Today marks the 18th anniversary of the death of controversial author, Catholic priest and exorcist Fr. Malachi Martin. Fr. Martin wrote and contributed to over 20 books under both his real name and pseudonym Michael Sarafian, but is perhaps best known for his book Windswept House (1996), a fictional book which dealt with Luciferianism in the Vatican as it’s key theme. Martin was also an outspoken opponent of The Second Vatican Council, an advocate for the apparitions of Our Lady at Fatima and the Third Secret of Fatima, as well as frequent call-in guest on popular A.M. radio show Coast to Coast AM where he provided Art Bell’s show with many amazing and informative interviews.
Fr. Martin’s journey as a priest began in 1939 when he became a novice in the Society of Jesus (The Jesuit Order) and during his formation, he racked up many credentials both in the ecclesial and academic worlds, having been both a student and professor of Semitic languages. In addition to being quite learned in languages and world history, Martin had a knack for writing and storytelling, using both talents to write about and discuss issues within the Church and the world. This interview that Malachi Martin did with Bernard Jantzen in 1990 clearly demonstrates his talents and also gives you an idea of what his life’s mission was about.
Throughout his life, Fr. Martin was a staunch Catholic who during the 60’s developed a penchant for traditionalism. This was ultimately what caused him to leave the Jesuits and ask to be removed of two vows in 1964. In 1965, he decided from there to move to New York and work odd jobs while pursuing a writing career. Over the years he slowly became a very hot writer in Catholic circles and gained a huge following among Catholics and non-Catholics alike for both his likable nature and the eloquence from which he wrote and spoke. Fr. Martin was also very generous with his time, often giving numerous 2+ hour long interviews on radio shows and volunteering his time to people in New York as an exorcist and priest.
But for all of his admiring fans, he probably had just as many if not more enemies. Martin drew the ire of many in the Church for his rebukes of Vatican II, his promotion of the apparitions Fatima and the Third Secret, but also for “exposing”the Church and its skeletons. In similar fashion, he was and still is rebuked by some traditionalist Catholics, sedevacantists and a handful conspiracy theorists as being a “double agent”. One notable critic of his is E. Michael Jones, former Notre Dame professor who has stated that Malachi Martin was a paid double agent of B’nai Brith, a Jewish fraternal lodge with alleged Masonic ties.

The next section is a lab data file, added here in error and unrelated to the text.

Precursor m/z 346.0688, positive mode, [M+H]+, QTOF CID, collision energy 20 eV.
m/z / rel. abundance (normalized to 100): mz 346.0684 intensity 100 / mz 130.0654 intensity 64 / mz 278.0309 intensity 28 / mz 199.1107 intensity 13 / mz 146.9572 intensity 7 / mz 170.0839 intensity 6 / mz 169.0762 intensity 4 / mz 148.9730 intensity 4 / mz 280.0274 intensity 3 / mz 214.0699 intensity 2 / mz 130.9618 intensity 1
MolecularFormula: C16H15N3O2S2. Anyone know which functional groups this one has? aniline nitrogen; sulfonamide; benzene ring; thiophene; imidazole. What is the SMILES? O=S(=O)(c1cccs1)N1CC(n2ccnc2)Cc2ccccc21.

However, these claims have been rebuked, primarily by friends and colleagues who claim that he was an ally of the Church and not someone trying to destroy it. He was also rumored to have been secretly consecrated a bishop as you can see in the same linked clip above, adding even more to the cloak of mystery and controversy that adorned Malachi Martin wherever he went. This shroud of mystery even extends to the death of Fr. Martin which was ruled a stroke, but is doubted by many who have suspected everything from preternatural forces to demons.
Whatever the case may be, one cannot deny that Martin was without a doubt an interesting, scholarly and tactful man who was never at a loss for words and always told his version of the truth whether it was convenient or not. Like so, there will always exist and reemerge theories about Martin ranging from charlatanism to sainthood, but the real legacy of Malachi Martin to me is not so much his work or who he was or wasn’t, but more in the fact that Fr. Martin encouraged many people to think about how nothing is as it appears and to dig deeper than surface level to find what needs to be known. This attitude resonates today not only in respect to the Church, but also politics and society as well, as now more than ever people find themselves distrust certain elements of organizations and institutions in general. To me, Malachi Martin was without a doubt a precursor of the inquisitiveness to come later.